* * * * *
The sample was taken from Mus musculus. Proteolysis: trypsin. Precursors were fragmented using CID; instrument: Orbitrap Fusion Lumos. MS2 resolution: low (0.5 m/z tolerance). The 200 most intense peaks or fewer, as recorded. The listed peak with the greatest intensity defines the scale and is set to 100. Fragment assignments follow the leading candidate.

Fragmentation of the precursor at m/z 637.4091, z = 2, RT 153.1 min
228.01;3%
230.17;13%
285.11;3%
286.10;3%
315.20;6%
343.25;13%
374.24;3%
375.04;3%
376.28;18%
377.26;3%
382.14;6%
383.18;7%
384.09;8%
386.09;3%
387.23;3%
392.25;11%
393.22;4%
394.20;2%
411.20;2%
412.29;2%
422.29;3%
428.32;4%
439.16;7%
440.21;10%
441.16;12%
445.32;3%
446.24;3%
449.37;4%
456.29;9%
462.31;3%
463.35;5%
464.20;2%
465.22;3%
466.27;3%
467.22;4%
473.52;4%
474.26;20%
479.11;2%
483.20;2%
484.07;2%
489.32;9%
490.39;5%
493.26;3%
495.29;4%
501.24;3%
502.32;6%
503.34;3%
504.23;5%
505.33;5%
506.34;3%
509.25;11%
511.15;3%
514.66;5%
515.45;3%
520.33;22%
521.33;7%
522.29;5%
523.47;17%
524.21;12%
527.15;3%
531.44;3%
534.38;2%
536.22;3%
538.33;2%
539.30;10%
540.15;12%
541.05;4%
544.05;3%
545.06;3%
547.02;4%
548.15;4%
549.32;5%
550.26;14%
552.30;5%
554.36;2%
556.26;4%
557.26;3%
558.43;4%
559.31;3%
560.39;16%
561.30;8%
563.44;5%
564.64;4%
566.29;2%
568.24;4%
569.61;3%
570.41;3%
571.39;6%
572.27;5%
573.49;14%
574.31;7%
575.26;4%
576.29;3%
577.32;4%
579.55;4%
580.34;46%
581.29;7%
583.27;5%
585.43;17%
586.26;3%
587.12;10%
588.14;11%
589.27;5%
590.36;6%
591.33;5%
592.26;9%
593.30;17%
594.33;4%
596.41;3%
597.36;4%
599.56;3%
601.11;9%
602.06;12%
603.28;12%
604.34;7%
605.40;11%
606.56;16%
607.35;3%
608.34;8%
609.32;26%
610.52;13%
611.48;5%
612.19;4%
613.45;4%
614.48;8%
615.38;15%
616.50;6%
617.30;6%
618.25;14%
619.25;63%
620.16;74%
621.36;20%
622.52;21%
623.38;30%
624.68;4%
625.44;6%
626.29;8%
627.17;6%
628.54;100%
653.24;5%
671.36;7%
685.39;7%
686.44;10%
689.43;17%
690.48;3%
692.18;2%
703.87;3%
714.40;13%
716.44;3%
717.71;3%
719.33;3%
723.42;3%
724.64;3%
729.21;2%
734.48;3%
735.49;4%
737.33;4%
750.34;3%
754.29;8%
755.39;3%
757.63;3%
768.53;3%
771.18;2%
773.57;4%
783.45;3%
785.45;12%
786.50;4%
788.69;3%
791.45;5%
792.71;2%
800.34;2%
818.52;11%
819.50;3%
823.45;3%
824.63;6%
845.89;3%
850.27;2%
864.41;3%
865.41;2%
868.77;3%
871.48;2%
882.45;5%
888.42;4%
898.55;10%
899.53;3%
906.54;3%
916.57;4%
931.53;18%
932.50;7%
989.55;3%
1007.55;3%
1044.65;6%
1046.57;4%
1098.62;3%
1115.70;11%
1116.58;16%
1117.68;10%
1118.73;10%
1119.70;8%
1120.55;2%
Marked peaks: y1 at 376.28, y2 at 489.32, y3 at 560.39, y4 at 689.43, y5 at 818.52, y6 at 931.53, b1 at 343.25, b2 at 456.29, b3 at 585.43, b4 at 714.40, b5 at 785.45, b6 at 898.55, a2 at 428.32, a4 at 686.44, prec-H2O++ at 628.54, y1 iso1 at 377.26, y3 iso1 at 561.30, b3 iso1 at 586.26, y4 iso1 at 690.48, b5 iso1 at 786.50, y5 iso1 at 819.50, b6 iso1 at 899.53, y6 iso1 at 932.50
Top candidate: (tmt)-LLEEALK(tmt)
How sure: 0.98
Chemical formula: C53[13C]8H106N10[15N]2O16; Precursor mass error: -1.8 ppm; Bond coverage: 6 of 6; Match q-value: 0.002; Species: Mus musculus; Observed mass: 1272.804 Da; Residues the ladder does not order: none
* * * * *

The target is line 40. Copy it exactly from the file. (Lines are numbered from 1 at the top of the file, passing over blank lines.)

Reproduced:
479.11;2%